Academy Award-winner Colin Firth (“Kingsman: The Secret Service”) returns to play beloved character Mark Darcy in Universal Pictures’ new romantic comedy “Bridget Jones’s Baby” (opening in cinemas Sept 14).
Watch the featurette Mark Darcy vs Jack Qwant
Renée Zellweger is again playing the titular character in the next chapter of the world’s favorite singleton. Directed by Sharon Maguire (“Bridget Jones’s Diary”), the new film in the popular comedy series based on creator Helen Fielding’s heroine finds Bridget unexpectedly expecting.
Bridget has often thought that the man of her dreams is one Mark Darcy, whom Fielding based on a literary character who is more than 200 years old. “He is an archetypal gorgeous Englishman who’s funny, clever and repressed,” says producer Debra Hayward. “It’s hard to think of anybody else that could be a better Darcy than Colin Firth.”
“I love Mark Darcy, and I love Colin Firth,” praises Maguire. “It’s easy for me to direct this character and to direct Colin because he’s such a heartthrob. It’s just everything about Mr Darcy—his haughtiness, the fact he’s prickly, brainy, obviously a tiger in the sack and he looks like Colin Firth…”
For Firth to come back, timing had to be right. “After we did the second film, I remember saying that the only way I could contemplate a third was after I’ve deteriorated a bit and can actually tell a story about people at a completely different time of their life,” laughs Firth. “I wanted to visit the same people, but to have moved to the next generation to see what life has dealt them.” Still, trickier than he expected. “I know that sounds strange, because I’ve played this guy a hundred times now. Perhaps I was afraid he might feel a parody.”
Actually, that was precisely how Firth tackled the first film. “Bridget Jones was obviously a deliberate and self-conscious parody of Pride and Prejudice, and I approached it in that spirit. I thought I’m going to do a sort of pastiche of somebody that I was known to have played on the BBC. It’s like a hall of mirrors. I existed in Helen’s books as myself, and Mr Darcy existed in the books as Mr Darcy. Then there’s the Mr Darcy of Bridget Jones’s own fantasy. You could get lost in it all. Yet I had to inhabit the role, so I thought, well I’m just going to send up Mr Darcy a little bit. But once we were on set, you find that it becomes more specific and much more human than that.”
It was the faith Firth had in her to navigate the production that reassured the actor. “It is a luxury to feel enough trust in your director to be able to submit to any her requests. I have that in abundance with Sharon. She’s not just about comedy; she’s not just about romance. She knows what is funny in this particular convention. It’s not only her skill at directing this material and the way she connects with the actors. She is of this world. Her heart is so much at the centre of it.”
“Colin was extremely conscientious about the role,” lauds Maguire. “Even though he’s played Mr Darcy from so many angles and this is of course the third time he’s playing Mr Darcy in this movie, he’s still conscientious. Comedy is not integral to the character and that in itself makes it a challenge to play, but someone who is socially inept is in itself funny. He plays Mark very seriously and it works.”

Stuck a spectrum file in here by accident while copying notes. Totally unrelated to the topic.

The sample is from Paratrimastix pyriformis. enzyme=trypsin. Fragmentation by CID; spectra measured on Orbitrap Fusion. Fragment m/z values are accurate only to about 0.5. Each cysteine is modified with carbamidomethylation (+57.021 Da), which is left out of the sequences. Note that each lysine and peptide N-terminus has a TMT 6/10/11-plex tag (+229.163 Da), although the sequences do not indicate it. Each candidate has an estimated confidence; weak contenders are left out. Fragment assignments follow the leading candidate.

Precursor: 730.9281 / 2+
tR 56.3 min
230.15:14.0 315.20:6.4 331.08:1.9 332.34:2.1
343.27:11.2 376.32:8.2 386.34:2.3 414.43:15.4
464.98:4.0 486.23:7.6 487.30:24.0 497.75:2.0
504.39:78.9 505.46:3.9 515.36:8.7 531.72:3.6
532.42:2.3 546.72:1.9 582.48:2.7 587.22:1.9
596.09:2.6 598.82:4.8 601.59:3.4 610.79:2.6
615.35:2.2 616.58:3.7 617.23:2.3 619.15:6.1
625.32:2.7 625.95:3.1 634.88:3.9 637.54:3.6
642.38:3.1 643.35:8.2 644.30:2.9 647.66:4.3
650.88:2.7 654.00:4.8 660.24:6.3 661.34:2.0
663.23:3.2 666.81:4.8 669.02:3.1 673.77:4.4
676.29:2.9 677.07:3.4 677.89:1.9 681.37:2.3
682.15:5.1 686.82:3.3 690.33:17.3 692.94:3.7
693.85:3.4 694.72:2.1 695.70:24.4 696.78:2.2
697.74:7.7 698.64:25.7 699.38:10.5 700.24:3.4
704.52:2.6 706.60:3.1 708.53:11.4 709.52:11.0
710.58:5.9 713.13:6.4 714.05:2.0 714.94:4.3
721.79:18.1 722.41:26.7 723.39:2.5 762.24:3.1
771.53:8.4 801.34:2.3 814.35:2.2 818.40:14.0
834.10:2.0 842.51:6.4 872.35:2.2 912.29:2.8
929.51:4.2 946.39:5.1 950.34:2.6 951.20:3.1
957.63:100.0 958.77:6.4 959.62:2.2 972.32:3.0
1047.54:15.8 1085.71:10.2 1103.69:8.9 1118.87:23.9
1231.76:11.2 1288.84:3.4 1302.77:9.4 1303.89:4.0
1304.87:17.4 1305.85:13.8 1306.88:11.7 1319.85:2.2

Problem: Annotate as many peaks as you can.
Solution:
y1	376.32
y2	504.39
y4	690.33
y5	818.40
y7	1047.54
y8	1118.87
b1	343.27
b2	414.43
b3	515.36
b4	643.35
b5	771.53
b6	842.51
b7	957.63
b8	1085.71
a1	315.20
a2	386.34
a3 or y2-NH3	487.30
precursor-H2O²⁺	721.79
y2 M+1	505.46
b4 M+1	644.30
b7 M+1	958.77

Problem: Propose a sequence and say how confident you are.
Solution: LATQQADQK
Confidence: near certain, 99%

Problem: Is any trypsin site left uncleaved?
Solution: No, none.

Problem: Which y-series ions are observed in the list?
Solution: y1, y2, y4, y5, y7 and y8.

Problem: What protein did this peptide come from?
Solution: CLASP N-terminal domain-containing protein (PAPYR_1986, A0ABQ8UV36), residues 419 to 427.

In preparation for the role, Firth revisited the first film and found something unexpected. “I was struck by how substantial they were. I thought it was a very human, affectionate and sympathetic look at loneliness and people’s foibles and the kind of silliness that our desperation leads us to. Fifteen years on, and I found there to be much more life in it than I had imagined. It’s like coming back to an old friend and the familiarity is a part of it now. Time has added dimension to what we’re doing.”
When we meet Mark Darcy he is still a respected human rights lawyer at the top of his game, but a bit jaded, prickly and most certainly romantically disappointed. “We find him at the end of a marriage which clearly has not worked,” says Firth. “Still, he clearly hasn’t forgotten Bridget.”
“He doesn’t do polite conversations; he behaves like he’s got a poker up his arse and always makes Bridget feel verbally incontinent, even when they were together,” says Maguire. “He’s taken emotional withdrawal to the next level, but she still loves him.”
“The advantage of leaving a genuine time gap since we last saw these characters, is that it tells a story,” concludes Firth. “If someone’s still thinking about the same girl after 15 years, then that feels like love. Despite the time that’s past, despite the knowledge of each other’s shortcomings and foibles and all the disappointments that they’ve experienced, they’re still longing for each other. The premise is: Can they resolve their differences and find each other again after all this time?”
“Bridget Jones’ Baby” is distributed by United International Pictures through Columbia Pictures.